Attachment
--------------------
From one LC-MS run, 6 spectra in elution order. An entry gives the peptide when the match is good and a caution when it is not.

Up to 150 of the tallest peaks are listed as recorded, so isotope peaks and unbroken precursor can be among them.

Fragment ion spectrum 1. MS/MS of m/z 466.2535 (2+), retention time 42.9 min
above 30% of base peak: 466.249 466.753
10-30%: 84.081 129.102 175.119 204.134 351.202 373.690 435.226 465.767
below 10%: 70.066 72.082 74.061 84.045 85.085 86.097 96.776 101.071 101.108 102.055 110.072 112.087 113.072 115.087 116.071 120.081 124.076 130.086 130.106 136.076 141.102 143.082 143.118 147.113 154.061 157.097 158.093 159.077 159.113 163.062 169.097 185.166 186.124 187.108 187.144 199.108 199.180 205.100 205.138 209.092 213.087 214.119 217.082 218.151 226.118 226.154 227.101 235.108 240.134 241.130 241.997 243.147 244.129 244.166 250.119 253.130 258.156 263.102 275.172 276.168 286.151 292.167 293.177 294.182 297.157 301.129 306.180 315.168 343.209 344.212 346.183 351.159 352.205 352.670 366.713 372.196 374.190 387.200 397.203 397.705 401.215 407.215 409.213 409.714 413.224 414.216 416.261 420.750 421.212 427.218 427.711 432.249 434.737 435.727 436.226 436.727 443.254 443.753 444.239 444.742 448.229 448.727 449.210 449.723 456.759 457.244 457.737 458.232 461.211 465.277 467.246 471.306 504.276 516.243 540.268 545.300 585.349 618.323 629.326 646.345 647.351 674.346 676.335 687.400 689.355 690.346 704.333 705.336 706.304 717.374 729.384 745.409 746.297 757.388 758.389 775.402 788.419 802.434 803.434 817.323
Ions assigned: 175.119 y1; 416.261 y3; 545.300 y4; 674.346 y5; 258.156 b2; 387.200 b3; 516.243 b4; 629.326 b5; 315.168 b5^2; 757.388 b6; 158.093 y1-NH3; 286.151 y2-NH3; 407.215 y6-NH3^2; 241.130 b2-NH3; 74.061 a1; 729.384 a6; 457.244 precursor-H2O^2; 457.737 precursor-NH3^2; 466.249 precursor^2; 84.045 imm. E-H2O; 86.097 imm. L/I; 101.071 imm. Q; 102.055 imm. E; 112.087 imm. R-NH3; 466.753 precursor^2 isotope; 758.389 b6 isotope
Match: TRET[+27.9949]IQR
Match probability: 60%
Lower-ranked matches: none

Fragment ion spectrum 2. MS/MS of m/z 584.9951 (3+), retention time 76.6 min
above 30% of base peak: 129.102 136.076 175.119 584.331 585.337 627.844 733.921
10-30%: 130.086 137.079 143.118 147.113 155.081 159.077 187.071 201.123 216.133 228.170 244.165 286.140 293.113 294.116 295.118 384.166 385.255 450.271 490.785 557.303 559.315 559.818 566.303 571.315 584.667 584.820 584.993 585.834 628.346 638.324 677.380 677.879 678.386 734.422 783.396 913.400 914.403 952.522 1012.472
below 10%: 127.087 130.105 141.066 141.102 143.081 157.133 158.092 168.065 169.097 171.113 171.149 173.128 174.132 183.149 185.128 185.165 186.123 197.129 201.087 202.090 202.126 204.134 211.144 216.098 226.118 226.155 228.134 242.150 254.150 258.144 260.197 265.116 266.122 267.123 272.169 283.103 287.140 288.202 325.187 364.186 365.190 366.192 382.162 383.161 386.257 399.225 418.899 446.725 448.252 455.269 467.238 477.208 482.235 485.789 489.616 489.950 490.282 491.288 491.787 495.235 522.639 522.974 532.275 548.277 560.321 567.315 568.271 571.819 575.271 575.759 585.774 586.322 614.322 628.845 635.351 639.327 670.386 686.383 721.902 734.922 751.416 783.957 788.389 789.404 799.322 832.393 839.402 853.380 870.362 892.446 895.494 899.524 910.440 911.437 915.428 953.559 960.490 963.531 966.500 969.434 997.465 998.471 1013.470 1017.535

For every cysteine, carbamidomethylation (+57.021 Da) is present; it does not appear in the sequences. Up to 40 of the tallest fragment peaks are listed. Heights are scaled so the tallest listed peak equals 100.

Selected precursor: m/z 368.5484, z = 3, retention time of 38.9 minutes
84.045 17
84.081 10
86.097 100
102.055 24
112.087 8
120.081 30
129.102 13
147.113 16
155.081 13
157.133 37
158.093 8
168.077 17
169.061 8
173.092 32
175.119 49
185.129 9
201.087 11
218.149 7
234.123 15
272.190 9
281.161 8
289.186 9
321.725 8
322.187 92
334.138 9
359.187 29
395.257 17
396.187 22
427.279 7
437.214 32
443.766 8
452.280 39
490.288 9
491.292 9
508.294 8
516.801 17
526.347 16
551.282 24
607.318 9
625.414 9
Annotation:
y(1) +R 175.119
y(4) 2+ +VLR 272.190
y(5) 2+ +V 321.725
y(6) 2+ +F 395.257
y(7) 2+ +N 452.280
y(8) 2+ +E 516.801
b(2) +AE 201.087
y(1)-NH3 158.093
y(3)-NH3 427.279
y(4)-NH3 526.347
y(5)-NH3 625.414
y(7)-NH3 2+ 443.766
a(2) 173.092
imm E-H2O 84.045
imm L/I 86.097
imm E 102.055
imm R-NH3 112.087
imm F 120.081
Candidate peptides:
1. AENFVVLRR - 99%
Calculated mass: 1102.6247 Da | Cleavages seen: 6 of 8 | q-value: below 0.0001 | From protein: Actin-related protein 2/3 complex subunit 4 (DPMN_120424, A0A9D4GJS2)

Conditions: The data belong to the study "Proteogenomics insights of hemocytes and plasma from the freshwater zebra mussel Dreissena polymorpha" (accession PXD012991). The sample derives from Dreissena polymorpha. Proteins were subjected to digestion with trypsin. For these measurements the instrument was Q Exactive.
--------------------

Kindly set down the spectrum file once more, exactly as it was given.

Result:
From one LC-MS run, 6 spectra in elution order. An entry gives the peptide when the match is good and a caution when it is not.

Up to 150 of the tallest peaks are listed as recorded, so isotope peaks and unbroken precursor can be among them.

Fragment ion spectrum 1. MS/MS of m/z 466.2535 (2+), retention time 42.9 min
above 30% of base peak: 466.249 466.753
10-30%: 84.081 129.102 175.119 204.134 351.202 373.690 435.226 465.767
below 10%: 70.066 72.082 74.061 84.045 85.085 86.097 96.776 101.071 101.108 102.055 110.072 112.087 113.072 115.087 116.071 120.081 124.076 130.086 130.106 136.076 141.102 143.082 143.118 147.113 154.061 157.097 158.093 159.077 159.113 163.062 169.097 185.166 186.124 187.108 187.144 199.108 199.180 205.100 205.138 209.092 213.087 214.119 217.082 218.151 226.118 226.154 227.101 235.108 240.134 241.130 241.997 243.147 244.129 244.166 250.119 253.130 258.156 263.102 275.172 276.168 286.151 292.167 293.177 294.182 297.157 301.129 306.180 315.168 343.209 344.212 346.183 351.159 352.205 352.670 366.713 372.196 374.190 387.200 397.203 397.705 401.215 407.215 409.213 409.714 413.224 414.216 416.261 420.750 421.212 427.218 427.711 432.249 434.737 435.727 436.226 436.727 443.254 443.753 444.239 444.742 448.229 448.727 449.210 449.723 456.759 457.244 457.737 458.232 461.211 465.277 467.246 471.306 504.276 516.243 540.268 545.300 585.349 618.323 629.326 646.345 647.351 674.346 676.335 687.400 689.355 690.346 704.333 705.336 706.304 717.374 729.384 745.409 746.297 757.388 758.389 775.402 788.419 802.434 803.434 817.323
Ions assigned: 175.119 y1; 416.261 y3; 545.300 y4; 674.346 y5; 258.156 b2; 387.200 b3; 516.243 b4; 629.326 b5; 315.168 b5^2; 757.388 b6; 158.093 y1-NH3; 286.151 y2-NH3; 407.215 y6-NH3^2; 241.130 b2-NH3; 74.061 a1; 729.384 a6; 457.244 precursor-H2O^2; 457.737 precursor-NH3^2; 466.249 precursor^2; 84.045 imm. E-H2O; 86.097 imm. L/I; 101.071 imm. Q; 102.055 imm. E; 112.087 imm. R-NH3; 466.753 precursor^2 isotope; 758.389 b6 isotope
Match: TRET[+27.9949]IQR
Match probability: 60%
Lower-ranked matches: none

Fragment ion spectrum 2. MS/MS of m/z 584.9951 (3+), retention time 76.6 min
above 30% of base peak: 129.102 136.076 175.119 584.331 585.337 627.844 733.921
10-30%: 130.086 137.079 143.118 147.113 155.081 159.077 187.071 201.123 216.133 228.170 244.165 286.140 293.113 294.116 295.118 384.166 385.255 450.271 490.785 557.303 559.315 559.818 566.303 571.315 584.667 584.820 584.993 585.834 628.346 638.324 677.380 677.879 678.386 734.422 783.396 913.400 914.403 952.522 1012.472
below 10%: 127.087 130.105 141.066 141.102 143.081 157.133 158.092 168.065 169.097 171.113 171.149 173.128 174.132 183.149 185.128 185.165 186.123 197.129 201.087 202.090 202.126 204.134 211.144 216.098 226.118 226.155 228.134 242.150 254.150 258.144 260.197 265.116 266.122 267.123 272.169 283.103 287.140 288.202 325.187 364.186 365.190 366.192 382.162 383.161 386.257 399.225 418.899 446.725 448.252 455.269 467.238 477.208 482.235 485.789 489.616 489.950 490.282 491.288 491.787 495.235 522.639 522.974 532.275 548.277 560.321 567.315 568.271 571.819 575.271 575.759 585.774 586.322 614.322 628.845 635.351 639.327 670.386 686.383 721.902 734.922 751.416 783.957 788.389 789.404 799.322 832.393 839.402 853.380 870.362 892.446 895.494 899.524 910.440 911.437 915.428 953.559 960.490 963.531 966.500 969.434 997.465 998.471 1013.470 1017.535

For every cysteine, carbamidomethylation (+57.021 Da) is present; it does not appear in the sequences. Up to 40 of the tallest fragment peaks are listed. Heights are scaled so the tallest listed peak equals 100.

Selected precursor: m/z 368.5484, z = 3, retention time of 38.9 minutes
84.045 17
84.081 10
86.097 100
102.055 24
112.087 8
120.081 30
129.102 13
147.113 16
155.081 13
157.133 37
158.093 8
168.077 17
169.061 8
173.092 32
175.119 49
185.129 9
201.087 11
218.149 7
234.123 15
272.190 9
281.161 8
289.186 9
321.725 8
322.187 92
334.138 9
359.187 29
395.257 17
396.187 22
427.279 7
437.214 32
443.766 8
452.280 39
490.288 9
491.292 9
508.294 8
516.801 17
526.347 16
551.282 24
607.318 9
625.414 9
Annotation:
y(1) +R 175.119
y(4) 2+ +VLR 272.190
y(5) 2+ +V 321.725
y(6) 2+ +F 395.257
y(7) 2+ +N 452.280
y(8) 2+ +E 516.801
b(2) +AE 201.087
y(1)-NH3 158.093
y(3)-NH3 427.279
y(4)-NH3 526.347
y(5)-NH3 625.414
y(7)-NH3 2+ 443.766
a(2) 173.092
imm E-H2O 84.045
imm L/I 86.097
imm E 102.055
imm R-NH3 112.087
imm F 120.081
Candidate peptides:
1. AENFVVLRR - 99%
Calculated mass: 1102.6247 Da | Cleavages seen: 6 of 8 | q-value: below 0.0001 | From protein: Actin-related protein 2/3 complex subunit 4 (DPMN_120424, A0A9D4GJS2)

Conditions: The data belong to the study "Proteogenomics insights of hemocytes and plasma from the freshwater zebra mussel Dreissena polymorpha" (accession PXD012991). The sample derives from Dreissena polymorpha. Proteins were subjected to digestion with trypsin. For these measurements the instrument was Q Exactive.